A horse, a rider, and a hundred miles of unrefined trail through Sierra terrain from…
I was seven years old, and my parents had taken me to Chicago to visit my grandma. Jaja was a mystery. She had smooth skin and not a wrinkle, but her hands were those of a laborer. Sausage, calloused fingers with short nails. Almost masculine. They were the best to get a hug from because they were so big.
We drove to Chicago and went to Jaja’s workplace to surprise her. It was the U.S. Steel South Works mill just outside Chicago. I imagined Jaja worked in an office at the mill; she was always busy in her home office. She had files and piles and knew where everything belonged.
But we went straight to the steel mill building. It was loud, hot and smelly. The huge building scared this seven-year-old. I could see ingots of molten steel off in the distance being poured into forms that would later become the springs for train cars. All this chaotic activity, overrun with people covered in silver flame retardant suits, face masks, and helmets. It looked so alien.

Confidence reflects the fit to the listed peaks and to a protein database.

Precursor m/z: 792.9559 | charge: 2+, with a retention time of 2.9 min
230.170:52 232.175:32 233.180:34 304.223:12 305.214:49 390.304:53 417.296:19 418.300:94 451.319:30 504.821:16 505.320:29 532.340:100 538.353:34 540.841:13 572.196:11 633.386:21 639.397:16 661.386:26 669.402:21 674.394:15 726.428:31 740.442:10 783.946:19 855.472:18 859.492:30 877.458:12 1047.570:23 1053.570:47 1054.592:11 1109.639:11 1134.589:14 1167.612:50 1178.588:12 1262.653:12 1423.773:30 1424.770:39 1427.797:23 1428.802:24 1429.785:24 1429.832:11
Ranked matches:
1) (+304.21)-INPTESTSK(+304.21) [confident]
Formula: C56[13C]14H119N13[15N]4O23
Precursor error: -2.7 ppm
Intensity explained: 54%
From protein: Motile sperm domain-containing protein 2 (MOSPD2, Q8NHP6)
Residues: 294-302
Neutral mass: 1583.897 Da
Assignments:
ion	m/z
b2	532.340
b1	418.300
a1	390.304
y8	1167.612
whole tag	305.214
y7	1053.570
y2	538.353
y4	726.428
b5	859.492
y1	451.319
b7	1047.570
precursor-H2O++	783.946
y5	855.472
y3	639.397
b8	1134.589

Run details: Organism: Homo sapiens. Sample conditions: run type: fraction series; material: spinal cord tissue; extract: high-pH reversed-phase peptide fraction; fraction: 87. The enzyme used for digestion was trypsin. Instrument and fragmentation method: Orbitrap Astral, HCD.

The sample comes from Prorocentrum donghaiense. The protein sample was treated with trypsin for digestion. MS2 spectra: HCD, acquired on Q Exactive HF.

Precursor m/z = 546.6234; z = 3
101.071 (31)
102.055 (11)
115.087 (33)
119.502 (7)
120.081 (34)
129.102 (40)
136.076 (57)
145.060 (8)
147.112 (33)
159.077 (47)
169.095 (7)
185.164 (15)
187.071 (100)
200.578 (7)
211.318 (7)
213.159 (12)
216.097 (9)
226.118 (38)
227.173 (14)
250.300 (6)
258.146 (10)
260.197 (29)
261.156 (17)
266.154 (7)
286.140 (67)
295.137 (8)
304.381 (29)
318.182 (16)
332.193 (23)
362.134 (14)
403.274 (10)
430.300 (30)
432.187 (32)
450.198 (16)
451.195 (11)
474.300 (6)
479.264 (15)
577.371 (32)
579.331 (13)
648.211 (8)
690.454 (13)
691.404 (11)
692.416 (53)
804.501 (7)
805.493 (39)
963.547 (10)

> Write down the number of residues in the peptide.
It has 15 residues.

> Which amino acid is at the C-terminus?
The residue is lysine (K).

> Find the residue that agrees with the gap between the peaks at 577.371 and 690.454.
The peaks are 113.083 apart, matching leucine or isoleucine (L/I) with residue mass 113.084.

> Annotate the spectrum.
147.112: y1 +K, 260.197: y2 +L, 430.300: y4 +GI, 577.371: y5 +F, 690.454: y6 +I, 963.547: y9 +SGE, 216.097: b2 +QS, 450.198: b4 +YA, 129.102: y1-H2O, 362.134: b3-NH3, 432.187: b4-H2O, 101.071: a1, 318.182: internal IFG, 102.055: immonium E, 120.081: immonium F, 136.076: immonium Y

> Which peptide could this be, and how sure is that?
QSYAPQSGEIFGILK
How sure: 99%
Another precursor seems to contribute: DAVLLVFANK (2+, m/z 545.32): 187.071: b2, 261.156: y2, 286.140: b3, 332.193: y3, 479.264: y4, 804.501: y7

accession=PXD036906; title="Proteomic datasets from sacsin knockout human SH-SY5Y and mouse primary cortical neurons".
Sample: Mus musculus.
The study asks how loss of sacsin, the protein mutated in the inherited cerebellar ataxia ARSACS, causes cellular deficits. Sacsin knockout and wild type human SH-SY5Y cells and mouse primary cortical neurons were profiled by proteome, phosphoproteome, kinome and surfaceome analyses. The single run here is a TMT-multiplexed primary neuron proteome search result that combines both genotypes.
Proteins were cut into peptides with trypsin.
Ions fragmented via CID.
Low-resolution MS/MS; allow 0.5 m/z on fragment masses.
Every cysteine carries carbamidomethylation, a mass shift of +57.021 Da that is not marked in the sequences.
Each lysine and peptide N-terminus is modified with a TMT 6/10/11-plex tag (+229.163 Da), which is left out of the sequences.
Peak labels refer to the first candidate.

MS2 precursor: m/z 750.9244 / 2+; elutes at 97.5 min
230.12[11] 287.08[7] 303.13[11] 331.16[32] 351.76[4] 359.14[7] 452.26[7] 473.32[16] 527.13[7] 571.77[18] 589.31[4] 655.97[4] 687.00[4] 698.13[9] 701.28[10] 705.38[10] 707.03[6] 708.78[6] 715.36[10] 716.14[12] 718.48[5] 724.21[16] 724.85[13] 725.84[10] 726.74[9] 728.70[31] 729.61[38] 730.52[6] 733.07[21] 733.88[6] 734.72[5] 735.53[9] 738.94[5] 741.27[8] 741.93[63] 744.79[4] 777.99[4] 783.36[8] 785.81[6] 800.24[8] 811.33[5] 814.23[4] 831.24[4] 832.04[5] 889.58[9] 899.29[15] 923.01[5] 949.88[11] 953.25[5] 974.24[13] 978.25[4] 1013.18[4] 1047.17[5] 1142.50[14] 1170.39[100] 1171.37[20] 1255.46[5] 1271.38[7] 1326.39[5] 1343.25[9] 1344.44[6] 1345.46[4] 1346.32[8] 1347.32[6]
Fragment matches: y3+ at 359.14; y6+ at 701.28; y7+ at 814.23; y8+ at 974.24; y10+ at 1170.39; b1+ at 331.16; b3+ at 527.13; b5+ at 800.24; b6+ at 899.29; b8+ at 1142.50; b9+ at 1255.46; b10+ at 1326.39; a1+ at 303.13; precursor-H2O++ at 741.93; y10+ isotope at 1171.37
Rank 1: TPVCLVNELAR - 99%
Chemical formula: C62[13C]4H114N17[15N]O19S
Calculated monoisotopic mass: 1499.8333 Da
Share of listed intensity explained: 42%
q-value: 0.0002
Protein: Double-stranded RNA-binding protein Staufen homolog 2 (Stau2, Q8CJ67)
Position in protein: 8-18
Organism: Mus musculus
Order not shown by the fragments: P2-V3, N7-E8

And out of the chaos, one particular silver suit walked towards us. Big steel-toed boots crossed the mill floor. And as they moved across the safety zone, off came the big gloves, and up flipped the steel face shield. And there was Jaja. My grandma was Rosy the Riveter.
She started in the steel mills during the Second World War and made a successful career out of a steel inspector on the mill floor. She was proud of the unusual work she performed, and she did it with excellence. Her simple act ensured that rail cars were fitted with safe wheels and springs, and goods would make it safely across the U.S. to their final destinations. I later learned she was often the Employee of the Month and received numerous awards for her service.
Writing an EIR section, conducting a jurisdictional delineation, analyzing site access, or inspecting steel ingots. We all have work to do. And that work is valuable and vital. That work provides for our comfort and also greatly contributes to our dignity.
Whatever role you play at LSA, it is important. Your work is an example of your character. As Dr. King recognized, there is dignity in our labor. Thank you for sharing your efforts with LSA.
Anthony Petros, CEO